Software, Open Source, and Copyright Licensing
The Office of Technology Commercialization helps UT researchers monetize software and creative content they develop while at the university. OTC can help researchers find the optimal license type and distribution strategy for such work, which includes open sourcing. OTC also helps with finding commercialization partners, negotiating licenses, and supporting start ups. Learn more below.
Who should I contact at OTC for questions related to software, copyrights, courseware, and open source?
Dr. Robert Villwock, Software and Copyrights Licensing. You can contact Dr. Villwock directly at (512) 232-6976 or email@example.com.
How is software licensed?
- Commercial licensing – Commercial licensing by the university can be done directly to end users or through distributors. Payment forms vary from product to product, but will generally either be on a fixed fee basis (one-time or annual) or on a royalty basis. OTC maintains templates for commercial software licenses, including an Evaluation License that is used in circumstances where a firm wishes to gain access to the software for evaluation purposes for a limited period of time before purchasing a license.
- Open source licensing and publication – In accordance with the policy of the Board of Regents of The University of Texas System, OTC supports open source licensing and publication of university-owned software and assists creators in determining the best method of distribution.
- Dual Licensing – Under dual licensing, one software program is made available under the two different distribution mechanisms described above. Under the open source/publication mechanism, source code for the software is made available at no cost under license terms that allow third parties to study the software and use it for research purposes, but contain restrictions on use or distribution that may make commercial use unfeasible. Under the commercial licensing mechanism, the software is licensed for a fee on licensing terms that permit the use of the software for commercial purposes. Examples of UT software that have been distributed under dual licensing include iRecommend and HOARD.
What open source licenses does OTC recommend?
- GPL, version 2 (note: v2 only)
- UT’s Research Only License (Word)
- BSD 3-Clause (“BSD New”)
- LGPL (note: v2.1 only)
OTC can assist software creators in selecting the appropriate form of open source license or other method of publication based on:
- The goals of the creators
- The perceived commercial value of the software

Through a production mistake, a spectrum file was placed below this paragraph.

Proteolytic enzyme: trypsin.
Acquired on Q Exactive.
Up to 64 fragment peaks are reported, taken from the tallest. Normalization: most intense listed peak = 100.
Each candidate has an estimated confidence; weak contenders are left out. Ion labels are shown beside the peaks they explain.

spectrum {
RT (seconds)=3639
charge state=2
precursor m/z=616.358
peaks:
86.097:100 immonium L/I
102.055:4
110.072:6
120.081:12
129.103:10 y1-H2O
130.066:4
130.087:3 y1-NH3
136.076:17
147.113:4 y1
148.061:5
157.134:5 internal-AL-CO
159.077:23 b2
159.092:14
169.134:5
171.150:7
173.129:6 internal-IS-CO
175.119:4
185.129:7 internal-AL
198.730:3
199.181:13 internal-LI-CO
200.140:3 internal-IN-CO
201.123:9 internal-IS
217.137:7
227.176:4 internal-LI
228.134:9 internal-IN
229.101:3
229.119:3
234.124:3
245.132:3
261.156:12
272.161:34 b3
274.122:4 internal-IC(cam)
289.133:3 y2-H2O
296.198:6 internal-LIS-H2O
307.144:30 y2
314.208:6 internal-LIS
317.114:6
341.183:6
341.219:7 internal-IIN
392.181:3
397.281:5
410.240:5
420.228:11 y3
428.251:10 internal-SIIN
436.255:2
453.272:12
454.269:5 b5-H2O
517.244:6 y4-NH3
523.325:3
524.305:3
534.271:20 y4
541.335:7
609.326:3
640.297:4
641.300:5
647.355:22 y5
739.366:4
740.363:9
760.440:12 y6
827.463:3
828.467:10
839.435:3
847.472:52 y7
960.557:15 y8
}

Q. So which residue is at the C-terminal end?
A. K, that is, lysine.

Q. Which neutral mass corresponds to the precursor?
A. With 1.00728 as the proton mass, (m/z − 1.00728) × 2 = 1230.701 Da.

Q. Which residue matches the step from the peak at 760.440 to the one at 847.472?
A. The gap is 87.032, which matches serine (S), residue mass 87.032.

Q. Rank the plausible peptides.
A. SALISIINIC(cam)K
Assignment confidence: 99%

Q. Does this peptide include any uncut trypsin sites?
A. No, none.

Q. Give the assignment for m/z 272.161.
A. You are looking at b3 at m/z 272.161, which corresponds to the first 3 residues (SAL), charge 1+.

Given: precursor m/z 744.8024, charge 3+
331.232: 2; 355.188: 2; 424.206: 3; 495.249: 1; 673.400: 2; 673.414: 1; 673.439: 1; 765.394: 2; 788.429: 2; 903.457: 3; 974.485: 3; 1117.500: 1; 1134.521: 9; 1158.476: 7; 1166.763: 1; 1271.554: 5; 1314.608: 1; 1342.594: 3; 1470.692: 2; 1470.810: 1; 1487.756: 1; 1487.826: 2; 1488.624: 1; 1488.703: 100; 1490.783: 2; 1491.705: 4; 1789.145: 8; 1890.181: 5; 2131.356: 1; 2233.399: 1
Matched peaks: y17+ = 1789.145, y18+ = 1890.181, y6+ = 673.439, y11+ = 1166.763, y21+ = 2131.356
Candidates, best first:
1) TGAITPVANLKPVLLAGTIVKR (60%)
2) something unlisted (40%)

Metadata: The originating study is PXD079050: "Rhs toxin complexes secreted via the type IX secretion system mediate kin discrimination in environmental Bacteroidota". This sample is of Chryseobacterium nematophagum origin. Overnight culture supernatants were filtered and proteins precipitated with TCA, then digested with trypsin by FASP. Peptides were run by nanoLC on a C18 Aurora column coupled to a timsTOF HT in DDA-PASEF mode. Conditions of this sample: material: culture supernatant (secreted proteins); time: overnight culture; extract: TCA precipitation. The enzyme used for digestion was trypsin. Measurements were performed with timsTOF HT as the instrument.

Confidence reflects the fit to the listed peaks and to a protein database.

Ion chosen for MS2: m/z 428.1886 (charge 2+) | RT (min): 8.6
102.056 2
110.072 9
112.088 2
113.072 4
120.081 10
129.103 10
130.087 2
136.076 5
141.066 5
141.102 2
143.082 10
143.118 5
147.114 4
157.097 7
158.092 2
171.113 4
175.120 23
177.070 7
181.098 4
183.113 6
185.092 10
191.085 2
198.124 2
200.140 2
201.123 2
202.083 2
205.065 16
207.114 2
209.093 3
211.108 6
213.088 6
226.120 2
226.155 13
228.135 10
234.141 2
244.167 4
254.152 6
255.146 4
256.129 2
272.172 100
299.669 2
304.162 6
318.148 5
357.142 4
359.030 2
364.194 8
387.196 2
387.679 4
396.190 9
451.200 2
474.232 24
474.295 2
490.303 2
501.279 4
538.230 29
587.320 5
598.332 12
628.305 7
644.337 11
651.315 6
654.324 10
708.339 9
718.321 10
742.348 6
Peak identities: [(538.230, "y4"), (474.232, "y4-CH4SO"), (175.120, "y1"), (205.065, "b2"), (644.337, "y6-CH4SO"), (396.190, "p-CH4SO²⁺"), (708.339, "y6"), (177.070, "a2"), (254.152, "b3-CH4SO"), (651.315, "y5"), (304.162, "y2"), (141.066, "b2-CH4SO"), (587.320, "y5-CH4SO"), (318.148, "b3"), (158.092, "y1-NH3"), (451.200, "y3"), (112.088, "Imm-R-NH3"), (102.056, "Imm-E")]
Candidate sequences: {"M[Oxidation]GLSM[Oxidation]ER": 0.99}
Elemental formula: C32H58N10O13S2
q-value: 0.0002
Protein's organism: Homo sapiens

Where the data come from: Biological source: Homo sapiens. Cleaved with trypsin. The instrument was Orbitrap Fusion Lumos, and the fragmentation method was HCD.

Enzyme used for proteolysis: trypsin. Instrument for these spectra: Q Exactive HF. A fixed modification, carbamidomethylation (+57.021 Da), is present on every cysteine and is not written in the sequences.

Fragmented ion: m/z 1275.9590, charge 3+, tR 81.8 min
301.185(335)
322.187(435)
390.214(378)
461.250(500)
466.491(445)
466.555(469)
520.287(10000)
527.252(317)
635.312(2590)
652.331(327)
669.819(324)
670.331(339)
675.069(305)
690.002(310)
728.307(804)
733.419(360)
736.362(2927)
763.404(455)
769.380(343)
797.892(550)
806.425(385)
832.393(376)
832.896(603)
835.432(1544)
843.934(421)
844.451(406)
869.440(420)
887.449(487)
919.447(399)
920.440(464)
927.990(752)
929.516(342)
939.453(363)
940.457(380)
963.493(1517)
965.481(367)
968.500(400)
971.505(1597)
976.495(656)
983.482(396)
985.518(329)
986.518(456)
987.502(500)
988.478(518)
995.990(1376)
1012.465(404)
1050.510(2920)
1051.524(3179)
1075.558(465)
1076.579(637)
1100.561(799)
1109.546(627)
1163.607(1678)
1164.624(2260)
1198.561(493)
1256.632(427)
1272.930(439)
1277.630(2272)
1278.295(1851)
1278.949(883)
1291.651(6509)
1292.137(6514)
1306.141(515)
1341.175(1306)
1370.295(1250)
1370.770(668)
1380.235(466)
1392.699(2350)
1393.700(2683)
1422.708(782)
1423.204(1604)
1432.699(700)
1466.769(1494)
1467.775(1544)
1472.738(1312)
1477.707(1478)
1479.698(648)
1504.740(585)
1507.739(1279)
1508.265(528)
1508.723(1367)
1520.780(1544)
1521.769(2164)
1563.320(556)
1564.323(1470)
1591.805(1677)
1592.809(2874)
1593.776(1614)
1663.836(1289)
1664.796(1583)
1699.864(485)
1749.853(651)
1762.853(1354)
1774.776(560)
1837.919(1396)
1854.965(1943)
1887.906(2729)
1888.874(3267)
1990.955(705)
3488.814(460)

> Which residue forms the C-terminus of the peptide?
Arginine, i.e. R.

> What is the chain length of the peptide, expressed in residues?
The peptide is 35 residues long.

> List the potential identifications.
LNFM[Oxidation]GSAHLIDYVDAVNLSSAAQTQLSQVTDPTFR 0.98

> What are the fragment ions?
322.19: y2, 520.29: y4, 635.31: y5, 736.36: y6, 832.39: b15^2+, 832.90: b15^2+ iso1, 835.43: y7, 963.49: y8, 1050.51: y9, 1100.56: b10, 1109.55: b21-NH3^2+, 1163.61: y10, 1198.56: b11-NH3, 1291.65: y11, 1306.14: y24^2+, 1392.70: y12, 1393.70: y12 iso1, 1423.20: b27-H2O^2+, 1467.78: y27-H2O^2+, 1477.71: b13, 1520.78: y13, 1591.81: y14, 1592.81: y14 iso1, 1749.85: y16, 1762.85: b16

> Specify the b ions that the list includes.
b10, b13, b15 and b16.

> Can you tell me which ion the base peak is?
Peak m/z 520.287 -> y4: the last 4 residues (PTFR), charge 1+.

- Third-party restrictions applicable to the software
How does an inventor go about publishing software under open source?
- Complete the software disclosure form and return a fully-signed copy to OTC, together with copies of any open source licenses applicable to any third-party open source software included in the software.
- Select an appropriate license.
- Upon submission of the invention disclosure form, OTC will work with the creators to understand any limitations on distribution. For example, sponsored research encumbrances, joint ownership, or incorporation of third-party open source software can all limit the university’s ability to license the software on an open source basis.
- Obtain department chair approval for open source release. In accordance with UT System policy, creators should obtain approval for the proposed method of distribution from their department chair or unit head.
- The creators can then post or distribute the software under the chosen open source license. OTC can help you determine the appropriate copyright notice and license text to include with the posting. If the software is also being made available for commercial licensing through OTC as described under “Dual Licensing” above, then notice of appropriate OTC contacts for licensing can be provided on the website. Keep OTC informed of the website URL at which your software is posted.
NOTE: Inventors interested in open source licensing may wish to consult Open Source Toolkit for Technology Managers.
What if my software includes third-party contributions, such as a framework or graphics library?
What is OTC's procedure for disclosing software?